Corporate Responsibility for Crunk Employees Who are Off-the-Clock

We are living in a corporate world. Tcocktailoday, more than ever before, employees are working more. And like Donna Summer said they work “hard for the money, so hard for it honey…” Any person trying to climb the corporate ladder knows, if you don’t go the extra mile, be prepared to be replaced by someone who will. It is not uncommon for an employee to work 9-5 and then go immediately to a networking or marketing event after hours for which they receive no compensation.

As a result of the increasing burden and demands on employees, many companies offer employee perks such as cell phones, computers and company vehicles. These perks are a win/win – they come at no cost to the employee, and for the employer, there is an added benefit – the employee can easily maneuver from place to place and be accessible which turns into realized profit. Most companies have policies in place providing an employee can only use a company vehicle, phone or computer when they are “on-the-clock” and that these perks are to be used for “business purposes” only. The mix of company perks and after hours expectations create blurred lines with respect to legal liability.

It’s New Orleans, and we all love the Saints. On any given Sunday, you can walk through the Superdome and see countless suites sponsored by corporate entities flowing with laughter, food and booze. Here’s the scenario, a company salesman hops in his company car on a Sunday to pick up some clients and take them to the game. Upon arriving , they all go to the company suite, drink liquor purchased and provided by the company, and after a big win and one too many rounds of tequila shots and singing “stand-up and get crunk”, the employee drives home in the company vehicle causing a devastating accident. Who is responsible? What rights do the victims have? Is the company on the hook?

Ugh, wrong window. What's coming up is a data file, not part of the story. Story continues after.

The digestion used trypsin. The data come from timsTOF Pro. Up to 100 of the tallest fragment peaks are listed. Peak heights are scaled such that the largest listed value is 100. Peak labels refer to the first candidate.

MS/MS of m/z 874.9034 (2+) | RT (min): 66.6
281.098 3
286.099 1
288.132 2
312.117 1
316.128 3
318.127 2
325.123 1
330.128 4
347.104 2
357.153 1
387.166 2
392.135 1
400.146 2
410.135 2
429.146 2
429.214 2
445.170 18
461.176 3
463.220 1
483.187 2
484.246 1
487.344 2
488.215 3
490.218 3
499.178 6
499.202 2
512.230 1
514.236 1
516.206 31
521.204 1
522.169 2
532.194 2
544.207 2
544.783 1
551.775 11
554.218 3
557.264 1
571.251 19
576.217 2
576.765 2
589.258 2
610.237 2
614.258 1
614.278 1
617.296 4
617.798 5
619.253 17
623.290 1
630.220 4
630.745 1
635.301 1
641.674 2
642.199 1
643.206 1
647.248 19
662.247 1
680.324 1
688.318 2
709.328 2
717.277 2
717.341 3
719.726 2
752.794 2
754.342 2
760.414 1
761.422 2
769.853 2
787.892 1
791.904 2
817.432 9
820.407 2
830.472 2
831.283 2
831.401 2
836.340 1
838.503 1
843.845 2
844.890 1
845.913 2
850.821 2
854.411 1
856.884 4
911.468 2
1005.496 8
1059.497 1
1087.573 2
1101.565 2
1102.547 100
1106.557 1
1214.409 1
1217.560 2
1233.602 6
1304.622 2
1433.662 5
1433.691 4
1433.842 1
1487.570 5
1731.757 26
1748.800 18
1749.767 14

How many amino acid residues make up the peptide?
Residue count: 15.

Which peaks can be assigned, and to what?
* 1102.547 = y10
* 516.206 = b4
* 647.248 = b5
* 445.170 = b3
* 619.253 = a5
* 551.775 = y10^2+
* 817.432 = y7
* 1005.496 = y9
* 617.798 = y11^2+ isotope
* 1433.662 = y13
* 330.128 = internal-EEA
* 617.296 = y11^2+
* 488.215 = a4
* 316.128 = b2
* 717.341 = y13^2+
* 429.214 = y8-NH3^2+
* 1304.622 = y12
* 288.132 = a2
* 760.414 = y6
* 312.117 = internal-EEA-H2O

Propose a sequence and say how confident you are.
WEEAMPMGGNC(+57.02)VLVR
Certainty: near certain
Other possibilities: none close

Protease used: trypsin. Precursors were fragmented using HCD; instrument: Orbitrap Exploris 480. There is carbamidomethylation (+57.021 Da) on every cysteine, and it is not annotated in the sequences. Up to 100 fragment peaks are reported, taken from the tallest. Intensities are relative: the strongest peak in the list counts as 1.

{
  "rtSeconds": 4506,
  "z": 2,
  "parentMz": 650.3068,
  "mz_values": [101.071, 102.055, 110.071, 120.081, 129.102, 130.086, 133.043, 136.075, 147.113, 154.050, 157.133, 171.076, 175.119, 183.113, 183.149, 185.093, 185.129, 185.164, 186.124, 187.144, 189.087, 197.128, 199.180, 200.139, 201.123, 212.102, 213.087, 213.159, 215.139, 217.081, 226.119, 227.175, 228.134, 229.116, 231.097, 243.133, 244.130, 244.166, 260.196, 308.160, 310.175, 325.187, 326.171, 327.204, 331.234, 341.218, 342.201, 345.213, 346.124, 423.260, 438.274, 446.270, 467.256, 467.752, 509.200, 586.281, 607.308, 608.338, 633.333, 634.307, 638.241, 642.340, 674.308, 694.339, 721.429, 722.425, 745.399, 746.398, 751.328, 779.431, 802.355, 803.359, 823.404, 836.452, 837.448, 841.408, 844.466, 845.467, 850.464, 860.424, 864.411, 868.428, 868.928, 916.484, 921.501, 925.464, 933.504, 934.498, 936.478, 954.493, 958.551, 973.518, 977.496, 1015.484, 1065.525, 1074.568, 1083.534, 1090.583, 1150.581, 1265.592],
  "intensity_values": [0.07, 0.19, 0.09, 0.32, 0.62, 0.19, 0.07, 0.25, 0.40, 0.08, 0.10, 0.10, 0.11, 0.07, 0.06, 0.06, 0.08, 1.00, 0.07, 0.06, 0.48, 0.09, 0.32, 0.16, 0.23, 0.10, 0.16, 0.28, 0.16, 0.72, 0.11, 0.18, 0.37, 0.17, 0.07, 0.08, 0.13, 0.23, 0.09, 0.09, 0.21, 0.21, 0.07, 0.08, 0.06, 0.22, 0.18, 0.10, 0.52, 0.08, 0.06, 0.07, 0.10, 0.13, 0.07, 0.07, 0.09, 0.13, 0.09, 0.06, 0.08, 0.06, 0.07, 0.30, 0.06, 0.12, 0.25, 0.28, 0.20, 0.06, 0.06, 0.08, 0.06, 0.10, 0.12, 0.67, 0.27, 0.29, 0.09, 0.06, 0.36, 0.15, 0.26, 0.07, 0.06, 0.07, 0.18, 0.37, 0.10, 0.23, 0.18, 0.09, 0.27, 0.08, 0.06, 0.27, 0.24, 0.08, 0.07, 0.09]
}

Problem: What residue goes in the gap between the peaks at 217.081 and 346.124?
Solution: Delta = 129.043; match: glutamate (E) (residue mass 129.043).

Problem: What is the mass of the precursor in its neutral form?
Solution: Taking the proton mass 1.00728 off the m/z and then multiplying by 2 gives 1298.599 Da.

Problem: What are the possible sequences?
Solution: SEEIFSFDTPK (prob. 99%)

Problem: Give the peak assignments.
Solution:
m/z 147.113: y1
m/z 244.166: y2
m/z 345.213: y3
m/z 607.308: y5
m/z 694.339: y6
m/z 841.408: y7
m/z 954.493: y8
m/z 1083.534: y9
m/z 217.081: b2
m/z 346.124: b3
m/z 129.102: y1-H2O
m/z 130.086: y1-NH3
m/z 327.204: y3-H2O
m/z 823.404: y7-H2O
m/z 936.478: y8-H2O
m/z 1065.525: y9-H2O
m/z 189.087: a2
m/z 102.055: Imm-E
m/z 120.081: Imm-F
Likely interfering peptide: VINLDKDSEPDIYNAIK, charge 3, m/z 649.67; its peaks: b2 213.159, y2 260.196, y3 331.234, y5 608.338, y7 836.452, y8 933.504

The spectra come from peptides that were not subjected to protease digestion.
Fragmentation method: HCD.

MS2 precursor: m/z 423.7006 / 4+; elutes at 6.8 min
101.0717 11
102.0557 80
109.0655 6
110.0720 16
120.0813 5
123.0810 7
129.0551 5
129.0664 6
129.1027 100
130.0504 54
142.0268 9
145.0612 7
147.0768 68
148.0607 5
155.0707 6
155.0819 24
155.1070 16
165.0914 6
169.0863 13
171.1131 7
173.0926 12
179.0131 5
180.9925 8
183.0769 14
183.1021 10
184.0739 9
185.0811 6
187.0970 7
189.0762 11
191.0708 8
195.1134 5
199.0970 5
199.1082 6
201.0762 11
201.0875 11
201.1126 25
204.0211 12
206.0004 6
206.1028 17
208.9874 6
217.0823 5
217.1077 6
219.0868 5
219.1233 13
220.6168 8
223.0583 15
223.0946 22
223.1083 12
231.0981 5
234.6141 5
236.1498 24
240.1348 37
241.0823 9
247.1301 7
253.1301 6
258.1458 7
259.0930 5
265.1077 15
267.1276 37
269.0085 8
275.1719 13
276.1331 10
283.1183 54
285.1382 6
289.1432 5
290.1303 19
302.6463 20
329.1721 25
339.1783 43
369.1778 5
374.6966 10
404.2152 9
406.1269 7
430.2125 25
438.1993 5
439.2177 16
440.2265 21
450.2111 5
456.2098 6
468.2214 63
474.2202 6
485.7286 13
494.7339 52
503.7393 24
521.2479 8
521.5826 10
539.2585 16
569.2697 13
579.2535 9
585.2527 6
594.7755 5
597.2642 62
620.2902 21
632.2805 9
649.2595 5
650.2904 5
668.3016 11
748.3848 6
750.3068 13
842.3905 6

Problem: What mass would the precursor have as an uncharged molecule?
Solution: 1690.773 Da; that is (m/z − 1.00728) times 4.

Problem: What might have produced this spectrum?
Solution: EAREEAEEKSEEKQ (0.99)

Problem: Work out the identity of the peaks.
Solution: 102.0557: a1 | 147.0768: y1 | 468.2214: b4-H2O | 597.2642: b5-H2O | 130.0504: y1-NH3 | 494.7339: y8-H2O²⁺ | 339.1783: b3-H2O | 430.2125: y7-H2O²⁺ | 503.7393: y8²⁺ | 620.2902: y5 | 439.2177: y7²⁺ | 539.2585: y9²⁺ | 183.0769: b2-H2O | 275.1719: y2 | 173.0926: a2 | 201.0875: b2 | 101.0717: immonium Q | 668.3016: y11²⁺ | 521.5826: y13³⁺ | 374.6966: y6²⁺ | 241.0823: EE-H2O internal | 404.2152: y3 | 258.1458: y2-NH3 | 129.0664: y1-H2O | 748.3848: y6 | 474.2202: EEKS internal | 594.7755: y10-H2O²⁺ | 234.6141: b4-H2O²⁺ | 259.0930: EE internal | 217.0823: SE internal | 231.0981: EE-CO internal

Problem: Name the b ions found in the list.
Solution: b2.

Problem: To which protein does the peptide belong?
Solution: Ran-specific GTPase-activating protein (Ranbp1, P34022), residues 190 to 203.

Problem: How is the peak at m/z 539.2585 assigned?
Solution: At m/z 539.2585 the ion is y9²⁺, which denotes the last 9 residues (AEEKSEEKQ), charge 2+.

• THE INITIAL PERMISSION RULE AND WHAT IT MEANS TO YOU

If you are hurt by a person who is operating a company vehicle, even if they are not technically “on-the-clock” at the time of the accident, you may have a valid claim against the company and/or the insurance entity that insures the company vehicle. Most companies which provide vehicles to their employees are required to carry auto insurance. These companies secure coverage for their company vehicles through what is known as Business Auto or Commercial Fleet Policies. As a general rule, these policies are typically provide more coverage than insurance polices issued to individuals personally. This is important to injured victims because you want to make sure there is adequate insurance to cover your damages. This is also important to the crunk employee because he will need to ensure his negligent actions are covered and he is not personally liable.

Louisiana has a special law in place to protect those who are injured by employees who are operating company issued vehicles even though those employees may not necessarily be performing a function for the company, and even though the employee may be operating the company vehicle in violation of company policies. This special law is known as the “initial permission” rule. The Louisiana Supreme Court recently stated this rule is “crucial” to the public policy of this state as it prevents employees from driving in and out of coverage in company vehicles. The rule furthers the state’s policy of compensating and protecting innocent accident victims from financial disaster, and it also serves to discourage collusion between employers and employees in order to escape liability.